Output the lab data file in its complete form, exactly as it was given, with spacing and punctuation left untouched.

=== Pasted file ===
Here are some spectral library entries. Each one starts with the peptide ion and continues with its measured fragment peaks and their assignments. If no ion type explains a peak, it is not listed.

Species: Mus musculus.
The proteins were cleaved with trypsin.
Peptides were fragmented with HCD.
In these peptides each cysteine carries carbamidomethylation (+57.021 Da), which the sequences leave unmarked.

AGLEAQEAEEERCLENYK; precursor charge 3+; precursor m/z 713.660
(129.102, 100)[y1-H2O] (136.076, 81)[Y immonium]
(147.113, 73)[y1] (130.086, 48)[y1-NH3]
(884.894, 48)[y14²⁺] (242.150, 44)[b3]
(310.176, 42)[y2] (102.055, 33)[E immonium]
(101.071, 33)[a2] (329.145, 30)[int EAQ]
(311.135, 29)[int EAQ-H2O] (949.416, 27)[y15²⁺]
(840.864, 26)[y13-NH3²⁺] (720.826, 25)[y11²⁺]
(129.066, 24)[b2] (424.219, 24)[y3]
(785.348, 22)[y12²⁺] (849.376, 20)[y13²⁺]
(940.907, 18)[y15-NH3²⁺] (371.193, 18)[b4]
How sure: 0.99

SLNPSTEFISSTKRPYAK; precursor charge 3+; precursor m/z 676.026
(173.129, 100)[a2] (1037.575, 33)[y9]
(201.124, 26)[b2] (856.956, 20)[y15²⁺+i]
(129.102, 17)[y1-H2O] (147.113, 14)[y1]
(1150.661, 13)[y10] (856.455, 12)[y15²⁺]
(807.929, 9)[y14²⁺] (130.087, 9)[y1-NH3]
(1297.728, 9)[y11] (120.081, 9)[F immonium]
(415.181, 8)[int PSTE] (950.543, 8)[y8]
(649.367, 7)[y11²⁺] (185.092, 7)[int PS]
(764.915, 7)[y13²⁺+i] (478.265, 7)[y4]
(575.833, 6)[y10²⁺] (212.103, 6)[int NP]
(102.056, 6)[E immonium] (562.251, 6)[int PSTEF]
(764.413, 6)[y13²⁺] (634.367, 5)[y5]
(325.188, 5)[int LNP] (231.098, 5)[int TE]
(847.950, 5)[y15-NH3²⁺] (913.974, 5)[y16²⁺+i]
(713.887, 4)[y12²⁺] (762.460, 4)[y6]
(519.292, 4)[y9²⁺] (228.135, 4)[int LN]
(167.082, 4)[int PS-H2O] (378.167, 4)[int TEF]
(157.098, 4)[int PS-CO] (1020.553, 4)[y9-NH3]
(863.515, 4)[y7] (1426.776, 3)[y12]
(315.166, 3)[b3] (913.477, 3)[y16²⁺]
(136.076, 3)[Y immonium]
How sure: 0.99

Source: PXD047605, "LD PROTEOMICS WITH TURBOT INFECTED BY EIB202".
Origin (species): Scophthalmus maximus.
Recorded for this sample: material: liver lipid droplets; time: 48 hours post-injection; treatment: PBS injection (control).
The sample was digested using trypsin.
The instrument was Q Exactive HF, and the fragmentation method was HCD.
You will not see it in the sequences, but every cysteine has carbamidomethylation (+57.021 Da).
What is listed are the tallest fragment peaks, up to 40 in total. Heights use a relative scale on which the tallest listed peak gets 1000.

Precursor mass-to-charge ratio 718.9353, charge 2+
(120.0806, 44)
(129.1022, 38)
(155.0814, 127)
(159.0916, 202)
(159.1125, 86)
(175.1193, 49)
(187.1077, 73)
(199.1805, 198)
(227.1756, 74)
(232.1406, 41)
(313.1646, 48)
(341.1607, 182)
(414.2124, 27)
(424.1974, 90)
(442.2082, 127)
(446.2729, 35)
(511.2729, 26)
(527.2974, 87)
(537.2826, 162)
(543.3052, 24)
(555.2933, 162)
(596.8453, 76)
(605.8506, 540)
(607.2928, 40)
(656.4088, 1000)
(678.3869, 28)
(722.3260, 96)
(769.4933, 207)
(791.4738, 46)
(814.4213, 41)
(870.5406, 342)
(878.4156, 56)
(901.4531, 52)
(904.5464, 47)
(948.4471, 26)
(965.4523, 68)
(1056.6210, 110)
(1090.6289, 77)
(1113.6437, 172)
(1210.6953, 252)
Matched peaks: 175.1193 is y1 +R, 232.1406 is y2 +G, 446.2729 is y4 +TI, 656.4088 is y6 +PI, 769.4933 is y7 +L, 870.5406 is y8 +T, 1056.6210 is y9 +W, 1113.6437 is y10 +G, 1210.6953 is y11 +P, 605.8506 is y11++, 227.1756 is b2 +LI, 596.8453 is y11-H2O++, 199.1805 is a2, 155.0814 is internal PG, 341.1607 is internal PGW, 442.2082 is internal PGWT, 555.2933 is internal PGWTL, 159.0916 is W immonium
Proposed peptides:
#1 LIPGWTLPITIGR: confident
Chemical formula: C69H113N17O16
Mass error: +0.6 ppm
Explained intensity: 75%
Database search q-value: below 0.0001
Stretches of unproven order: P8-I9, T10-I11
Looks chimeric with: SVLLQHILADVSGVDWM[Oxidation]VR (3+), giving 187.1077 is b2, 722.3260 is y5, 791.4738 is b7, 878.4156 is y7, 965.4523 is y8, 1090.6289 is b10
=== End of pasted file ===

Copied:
Here are some spectral library entries. Each one starts with the peptide ion and continues with its measured fragment peaks and their assignments. If no ion type explains a peak, it is not listed.

Species: Mus musculus.
The proteins were cleaved with trypsin.
Peptides were fragmented with HCD.
In these peptides each cysteine carries carbamidomethylation (+57.021 Da), which the sequences leave unmarked.

AGLEAQEAEEERCLENYK; precursor charge 3+; precursor m/z 713.660
(129.102, 100)[y1-H2O] (136.076, 81)[Y immonium]
(147.113, 73)[y1] (130.086, 48)[y1-NH3]
(884.894, 48)[y14²⁺] (242.150, 44)[b3]
(310.176, 42)[y2] (102.055, 33)[E immonium]
(101.071, 33)[a2] (329.145, 30)[int EAQ]
(311.135, 29)[int EAQ-H2O] (949.416, 27)[y15²⁺]
(840.864, 26)[y13-NH3²⁺] (720.826, 25)[y11²⁺]
(129.066, 24)[b2] (424.219, 24)[y3]
(785.348, 22)[y12²⁺] (849.376, 20)[y13²⁺]
(940.907, 18)[y15-NH3²⁺] (371.193, 18)[b4]
How sure: 0.99

SLNPSTEFISSTKRPYAK; precursor charge 3+; precursor m/z 676.026
(173.129, 100)[a2] (1037.575, 33)[y9]
(201.124, 26)[b2] (856.956, 20)[y15²⁺+i]
(129.102, 17)[y1-H2O] (147.113, 14)[y1]
(1150.661, 13)[y10] (856.455, 12)[y15²⁺]
(807.929, 9)[y14²⁺] (130.087, 9)[y1-NH3]
(1297.728, 9)[y11] (120.081, 9)[F immonium]
(415.181, 8)[int PSTE] (950.543, 8)[y8]
(649.367, 7)[y11²⁺] (185.092, 7)[int PS]
(764.915, 7)[y13²⁺+i] (478.265, 7)[y4]
(575.833, 6)[y10²⁺] (212.103, 6)[int NP]
(102.056, 6)[E immonium] (562.251, 6)[int PSTEF]
(764.413, 6)[y13²⁺] (634.367, 5)[y5]
(325.188, 5)[int LNP] (231.098, 5)[int TE]
(847.950, 5)[y15-NH3²⁺] (913.974, 5)[y16²⁺+i]
(713.887, 4)[y12²⁺] (762.460, 4)[y6]
(519.292, 4)[y9²⁺] (228.135, 4)[int LN]
(167.082, 4)[int PS-H2O] (378.167, 4)[int TEF]
(157.098, 4)[int PS-CO] (1020.553, 4)[y9-NH3]
(863.515, 4)[y7] (1426.776, 3)[y12]
(315.166, 3)[b3] (913.477, 3)[y16²⁺]
(136.076, 3)[Y immonium]
How sure: 0.99

Source: PXD047605, "LD PROTEOMICS WITH TURBOT INFECTED BY EIB202".
Origin (species): Scophthalmus maximus.
Recorded for this sample: material: liver lipid droplets; time: 48 hours post-injection; treatment: PBS injection (control).
The sample was digested using trypsin.
The instrument was Q Exactive HF, and the fragmentation method was HCD.
You will not see it in the sequences, but every cysteine has carbamidomethylation (+57.021 Da).
What is listed are the tallest fragment peaks, up to 40 in total. Heights use a relative scale on which the tallest listed peak gets 1000.

Precursor mass-to-charge ratio 718.9353, charge 2+
(120.0806, 44)
(129.1022, 38)
(155.0814, 127)
(159.0916, 202)
(159.1125, 86)
(175.1193, 49)
(187.1077, 73)
(199.1805, 198)
(227.1756, 74)
(232.1406, 41)
(313.1646, 48)
(341.1607, 182)
(414.2124, 27)
(424.1974, 90)
(442.2082, 127)
(446.2729, 35)
(511.2729, 26)
(527.2974, 87)
(537.2826, 162)
(543.3052, 24)
(555.2933, 162)
(596.8453, 76)
(605.8506, 540)
(607.2928, 40)
(656.4088, 1000)
(678.3869, 28)
(722.3260, 96)
(769.4933, 207)
(791.4738, 46)
(814.4213, 41)
(870.5406, 342)
(878.4156, 56)
(901.4531, 52)
(904.5464, 47)
(948.4471, 26)
(965.4523, 68)
(1056.6210, 110)
(1090.6289, 77)
(1113.6437, 172)
(1210.6953, 252)
Matched peaks: 175.1193 is y1 +R, 232.1406 is y2 +G, 446.2729 is y4 +TI, 656.4088 is y6 +PI, 769.4933 is y7 +L, 870.5406 is y8 +T, 1056.6210 is y9 +W, 1113.6437 is y10 +G, 1210.6953 is y11 +P, 605.8506 is y11++, 227.1756 is b2 +LI, 596.8453 is y11-H2O++, 199.1805 is a2, 155.0814 is internal PG, 341.1607 is internal PGW, 442.2082 is internal PGWT, 555.2933 is internal PGWTL, 159.0916 is W immonium
Proposed peptides:
#1 LIPGWTLPITIGR: confident
Chemical formula: C69H113N17O16
Mass error: +0.6 ppm
Explained intensity: 75%
Database search q-value: below 0.0001
Stretches of unproven order: P8-I9, T10-I11
Looks chimeric with: SVLLQHILADVSGVDWM[Oxidation]VR (3+), giving 187.1077 is b2, 722.3260 is y5, 791.4738 is b7, 878.4156 is y7, 965.4523 is y8, 1090.6289 is b10